A revolutionary new way to give vaccines through microneedle skin patches is being tested at Swansea University, thanks to £200,000 of EU funding announced by the Welsh Government.
The COVID-19 pandemic is giving extra urgency to the search for vaccines and new ways of delivering them.
This important research is being conducted by Innoture, a leading UK company with expertise in applying medicines through the skin. This represents a significant milestone for Innoture, and further validation of their next-generation transdermal delivery system.
The innovative technology has the potential to make a meaningful difference to improve patient and public health in Wales and beyond.
Innoture have worked with Swansea University since 2012. The company's R&D department is based in the University's Institute of Life Sciences, where research has been conducted in collaboration with the University's Centre for Nanohealth.
Traditional hypodermic needles can be frightening and painful for children and adults alike. Microneedles could improve patient compliance and therefore yield better health outcomes.
Microneedles are tiny needles, measured in millionths of a metre (μm), designed to deliver medicines through the skin. They have more in common with transdermal patches, such as those used to deliver nicotine to help people give up smoking, than with hypodermic needles.
The research will develop and test technology for delivering a vaccine dose via the skin. It will also test a simple and secure disposal process, which would allow the patches to be administered at home.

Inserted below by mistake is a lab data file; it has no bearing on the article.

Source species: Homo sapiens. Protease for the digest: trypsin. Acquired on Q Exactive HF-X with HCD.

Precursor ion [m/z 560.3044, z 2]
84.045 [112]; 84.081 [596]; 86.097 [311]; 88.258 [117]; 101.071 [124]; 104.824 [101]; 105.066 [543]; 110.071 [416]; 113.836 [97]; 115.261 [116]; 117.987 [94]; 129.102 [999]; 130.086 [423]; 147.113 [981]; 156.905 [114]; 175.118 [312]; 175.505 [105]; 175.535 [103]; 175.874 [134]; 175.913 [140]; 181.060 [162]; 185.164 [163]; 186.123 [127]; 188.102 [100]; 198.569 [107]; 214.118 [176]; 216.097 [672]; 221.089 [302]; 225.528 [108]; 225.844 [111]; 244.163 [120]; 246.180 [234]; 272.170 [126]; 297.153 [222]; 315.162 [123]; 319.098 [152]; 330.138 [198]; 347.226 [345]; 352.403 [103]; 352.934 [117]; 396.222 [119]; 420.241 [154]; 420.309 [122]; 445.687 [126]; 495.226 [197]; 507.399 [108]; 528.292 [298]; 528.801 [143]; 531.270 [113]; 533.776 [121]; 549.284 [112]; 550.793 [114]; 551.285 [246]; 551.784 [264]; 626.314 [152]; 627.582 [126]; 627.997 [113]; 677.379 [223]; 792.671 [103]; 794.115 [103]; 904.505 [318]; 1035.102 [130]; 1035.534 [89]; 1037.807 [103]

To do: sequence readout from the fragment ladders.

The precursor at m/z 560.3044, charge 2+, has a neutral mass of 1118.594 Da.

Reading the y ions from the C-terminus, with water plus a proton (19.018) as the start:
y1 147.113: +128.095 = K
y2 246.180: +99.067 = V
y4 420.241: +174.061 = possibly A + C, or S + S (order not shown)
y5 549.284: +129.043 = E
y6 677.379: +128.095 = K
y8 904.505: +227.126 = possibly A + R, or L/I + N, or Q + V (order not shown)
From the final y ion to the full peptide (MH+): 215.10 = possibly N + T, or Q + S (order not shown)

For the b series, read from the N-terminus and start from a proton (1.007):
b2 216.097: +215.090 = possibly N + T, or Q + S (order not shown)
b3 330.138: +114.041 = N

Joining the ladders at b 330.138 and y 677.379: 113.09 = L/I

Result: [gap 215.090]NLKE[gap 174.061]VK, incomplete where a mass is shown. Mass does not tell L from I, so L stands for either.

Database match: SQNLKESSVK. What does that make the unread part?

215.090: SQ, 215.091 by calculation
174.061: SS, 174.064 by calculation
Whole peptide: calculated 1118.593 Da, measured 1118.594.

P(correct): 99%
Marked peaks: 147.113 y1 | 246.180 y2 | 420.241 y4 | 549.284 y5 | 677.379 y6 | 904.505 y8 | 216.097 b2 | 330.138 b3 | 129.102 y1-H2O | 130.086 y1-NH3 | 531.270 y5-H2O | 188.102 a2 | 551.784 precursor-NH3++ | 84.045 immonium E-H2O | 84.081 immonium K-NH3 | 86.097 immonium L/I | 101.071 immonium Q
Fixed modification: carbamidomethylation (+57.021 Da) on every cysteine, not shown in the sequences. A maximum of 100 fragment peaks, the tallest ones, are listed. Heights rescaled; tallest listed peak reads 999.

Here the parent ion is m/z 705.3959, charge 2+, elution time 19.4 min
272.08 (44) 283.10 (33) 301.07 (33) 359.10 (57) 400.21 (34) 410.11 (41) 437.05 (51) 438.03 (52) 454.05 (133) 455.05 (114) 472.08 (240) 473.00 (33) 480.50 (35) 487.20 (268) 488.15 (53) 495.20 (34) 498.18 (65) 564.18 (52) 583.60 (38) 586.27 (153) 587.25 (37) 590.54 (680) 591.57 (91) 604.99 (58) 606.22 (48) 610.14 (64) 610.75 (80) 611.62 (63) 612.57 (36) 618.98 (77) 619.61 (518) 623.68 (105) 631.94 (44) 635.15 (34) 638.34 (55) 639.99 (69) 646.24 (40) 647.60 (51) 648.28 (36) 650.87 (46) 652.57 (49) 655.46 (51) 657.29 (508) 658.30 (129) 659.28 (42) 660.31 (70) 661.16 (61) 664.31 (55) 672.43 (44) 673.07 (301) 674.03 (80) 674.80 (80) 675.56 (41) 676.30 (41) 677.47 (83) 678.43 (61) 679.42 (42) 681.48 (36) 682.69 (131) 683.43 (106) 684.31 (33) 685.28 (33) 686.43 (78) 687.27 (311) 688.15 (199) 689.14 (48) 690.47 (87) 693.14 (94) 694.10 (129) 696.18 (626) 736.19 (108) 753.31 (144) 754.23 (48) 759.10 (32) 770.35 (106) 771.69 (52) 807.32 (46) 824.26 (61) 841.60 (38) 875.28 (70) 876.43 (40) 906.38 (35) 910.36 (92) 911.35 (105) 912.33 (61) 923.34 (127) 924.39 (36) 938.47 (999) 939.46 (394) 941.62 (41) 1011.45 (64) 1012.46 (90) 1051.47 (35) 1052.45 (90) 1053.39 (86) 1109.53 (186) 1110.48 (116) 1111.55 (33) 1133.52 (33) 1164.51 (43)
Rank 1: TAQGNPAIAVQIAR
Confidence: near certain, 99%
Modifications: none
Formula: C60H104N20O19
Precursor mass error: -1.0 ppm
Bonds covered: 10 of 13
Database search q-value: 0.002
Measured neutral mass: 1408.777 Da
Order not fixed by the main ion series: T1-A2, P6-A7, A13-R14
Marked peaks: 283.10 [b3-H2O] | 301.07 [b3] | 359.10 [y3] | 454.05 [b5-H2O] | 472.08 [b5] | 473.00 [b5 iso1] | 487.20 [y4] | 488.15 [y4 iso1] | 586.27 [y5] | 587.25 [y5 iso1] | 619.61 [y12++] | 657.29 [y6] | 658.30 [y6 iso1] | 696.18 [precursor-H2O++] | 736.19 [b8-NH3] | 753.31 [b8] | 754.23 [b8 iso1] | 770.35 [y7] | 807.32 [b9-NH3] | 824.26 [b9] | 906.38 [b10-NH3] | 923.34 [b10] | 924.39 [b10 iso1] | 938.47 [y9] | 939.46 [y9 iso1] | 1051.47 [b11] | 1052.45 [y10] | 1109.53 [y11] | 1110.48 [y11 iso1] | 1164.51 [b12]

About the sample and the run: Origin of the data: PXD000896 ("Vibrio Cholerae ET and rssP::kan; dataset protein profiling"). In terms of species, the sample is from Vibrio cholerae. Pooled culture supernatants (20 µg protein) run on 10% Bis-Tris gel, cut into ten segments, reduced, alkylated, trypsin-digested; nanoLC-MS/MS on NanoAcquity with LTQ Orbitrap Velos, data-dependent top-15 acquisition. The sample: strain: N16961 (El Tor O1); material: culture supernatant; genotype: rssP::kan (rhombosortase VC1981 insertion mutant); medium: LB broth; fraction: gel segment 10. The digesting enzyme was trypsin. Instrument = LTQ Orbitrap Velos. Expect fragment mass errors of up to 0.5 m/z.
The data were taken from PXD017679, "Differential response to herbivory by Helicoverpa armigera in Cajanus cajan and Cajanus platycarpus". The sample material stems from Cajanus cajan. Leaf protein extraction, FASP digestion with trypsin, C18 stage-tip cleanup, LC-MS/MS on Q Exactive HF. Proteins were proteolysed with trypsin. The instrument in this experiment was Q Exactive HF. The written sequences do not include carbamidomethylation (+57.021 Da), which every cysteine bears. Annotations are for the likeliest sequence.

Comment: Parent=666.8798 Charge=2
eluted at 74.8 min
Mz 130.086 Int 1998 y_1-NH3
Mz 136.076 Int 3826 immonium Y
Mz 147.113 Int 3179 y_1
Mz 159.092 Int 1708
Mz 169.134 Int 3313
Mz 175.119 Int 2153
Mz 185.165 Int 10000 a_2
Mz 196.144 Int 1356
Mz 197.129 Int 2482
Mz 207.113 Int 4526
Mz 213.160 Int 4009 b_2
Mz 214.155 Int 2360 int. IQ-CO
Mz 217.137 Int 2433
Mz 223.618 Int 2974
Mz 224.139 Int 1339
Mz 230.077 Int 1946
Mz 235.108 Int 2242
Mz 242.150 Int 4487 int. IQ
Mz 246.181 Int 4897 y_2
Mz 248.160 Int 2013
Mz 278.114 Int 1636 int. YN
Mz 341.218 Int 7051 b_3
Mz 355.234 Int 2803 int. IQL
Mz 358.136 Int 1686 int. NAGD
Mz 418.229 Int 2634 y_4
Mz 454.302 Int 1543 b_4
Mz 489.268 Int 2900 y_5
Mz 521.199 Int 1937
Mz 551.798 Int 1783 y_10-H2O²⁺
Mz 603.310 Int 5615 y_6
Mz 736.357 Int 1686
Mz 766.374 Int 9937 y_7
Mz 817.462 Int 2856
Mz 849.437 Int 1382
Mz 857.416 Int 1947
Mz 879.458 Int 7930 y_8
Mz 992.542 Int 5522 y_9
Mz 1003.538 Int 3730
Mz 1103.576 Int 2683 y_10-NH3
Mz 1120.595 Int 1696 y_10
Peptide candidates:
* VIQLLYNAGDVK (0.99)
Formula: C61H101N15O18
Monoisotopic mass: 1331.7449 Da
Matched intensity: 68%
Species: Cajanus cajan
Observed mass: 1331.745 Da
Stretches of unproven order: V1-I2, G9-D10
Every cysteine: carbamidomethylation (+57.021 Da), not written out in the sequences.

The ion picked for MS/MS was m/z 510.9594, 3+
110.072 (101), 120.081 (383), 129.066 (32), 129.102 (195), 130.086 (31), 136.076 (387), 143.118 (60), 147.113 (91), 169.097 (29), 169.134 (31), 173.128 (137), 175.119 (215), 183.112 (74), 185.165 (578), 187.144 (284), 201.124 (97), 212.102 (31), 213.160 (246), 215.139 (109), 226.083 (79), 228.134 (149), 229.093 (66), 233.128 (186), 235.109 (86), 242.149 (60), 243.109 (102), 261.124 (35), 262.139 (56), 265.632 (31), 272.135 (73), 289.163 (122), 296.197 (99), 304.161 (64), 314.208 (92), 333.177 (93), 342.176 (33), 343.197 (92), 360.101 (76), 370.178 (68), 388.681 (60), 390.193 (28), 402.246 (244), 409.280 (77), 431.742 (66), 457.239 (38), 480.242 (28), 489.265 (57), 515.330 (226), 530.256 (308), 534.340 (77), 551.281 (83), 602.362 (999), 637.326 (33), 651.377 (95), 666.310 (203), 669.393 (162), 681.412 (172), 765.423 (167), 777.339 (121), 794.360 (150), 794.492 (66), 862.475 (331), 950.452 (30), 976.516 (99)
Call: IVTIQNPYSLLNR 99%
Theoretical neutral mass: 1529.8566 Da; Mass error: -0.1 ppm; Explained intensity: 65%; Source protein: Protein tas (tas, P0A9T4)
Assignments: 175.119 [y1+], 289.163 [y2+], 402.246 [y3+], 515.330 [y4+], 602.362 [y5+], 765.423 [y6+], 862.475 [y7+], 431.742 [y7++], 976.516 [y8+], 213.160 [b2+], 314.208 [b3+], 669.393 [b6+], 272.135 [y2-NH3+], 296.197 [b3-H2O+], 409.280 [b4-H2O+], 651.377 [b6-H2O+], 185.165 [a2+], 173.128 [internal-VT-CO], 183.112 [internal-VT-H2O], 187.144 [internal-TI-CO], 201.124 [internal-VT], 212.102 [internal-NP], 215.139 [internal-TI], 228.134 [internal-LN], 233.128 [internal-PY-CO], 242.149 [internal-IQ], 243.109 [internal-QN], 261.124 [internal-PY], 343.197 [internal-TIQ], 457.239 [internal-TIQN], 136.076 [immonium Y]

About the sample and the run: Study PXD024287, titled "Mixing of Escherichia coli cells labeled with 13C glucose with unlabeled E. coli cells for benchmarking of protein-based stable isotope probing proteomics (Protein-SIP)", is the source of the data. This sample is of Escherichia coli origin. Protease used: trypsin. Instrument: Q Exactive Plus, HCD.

In the wake of the coronavirus pandemic, vaccine developers and manufacturers face a major challenge to rapidly develop and upscale their vaccination programmes as the demand for needles, glass vials plus other treatment delivery supplies, increases. Therefore, it is vital that alternative delivery options are considered by the UK - and international - health community.
"Our transdermal delivery system has the potential to improve patient experience and significantly reduce the burden on the NHS and other healthcare systems. The patch is painless and minimally invasive for patients to self-administer.
At a time when self-isolation is necessary, the patch can be applied with ease in the home under guidance from a healthcare professional, reducing the need for people to attend a clinic. In addition, for healthcare professionals, it shortens consultation or appointment times and potentially removes the need for cold-chain storage."
Dr Michael Graz, Chief Scientific Officer of Innoture
Research from Swansea University's microneedle fabrication and transdermal testing facilities within the Centre for Nanohealth, is underpinning a host of microneedle technologies.
Prof. Owen Guy, Head of Chemistry and Director of the Centre for Nanohealth at Swansea University, said:
"Microneedle vaccine patches are an exciting development of Innoture's transdermal patch technology".
Dr. Sanjiv Sharma, Senior Lecturer in Medical Engineering at Swansea University, added:
"This project could provide a revolutionary approach to vaccination in the future. As a long-term partner of Innoture, we look forward to supporting this exciting venture".
The award of £200,000 for the research comes from the Welsh Government via SMARTCymru 2014-2020 European Regional Development Fund, West Wales and the Valleys. This supports Welsh businesses to develop, implement and commercialise new products, processes and services.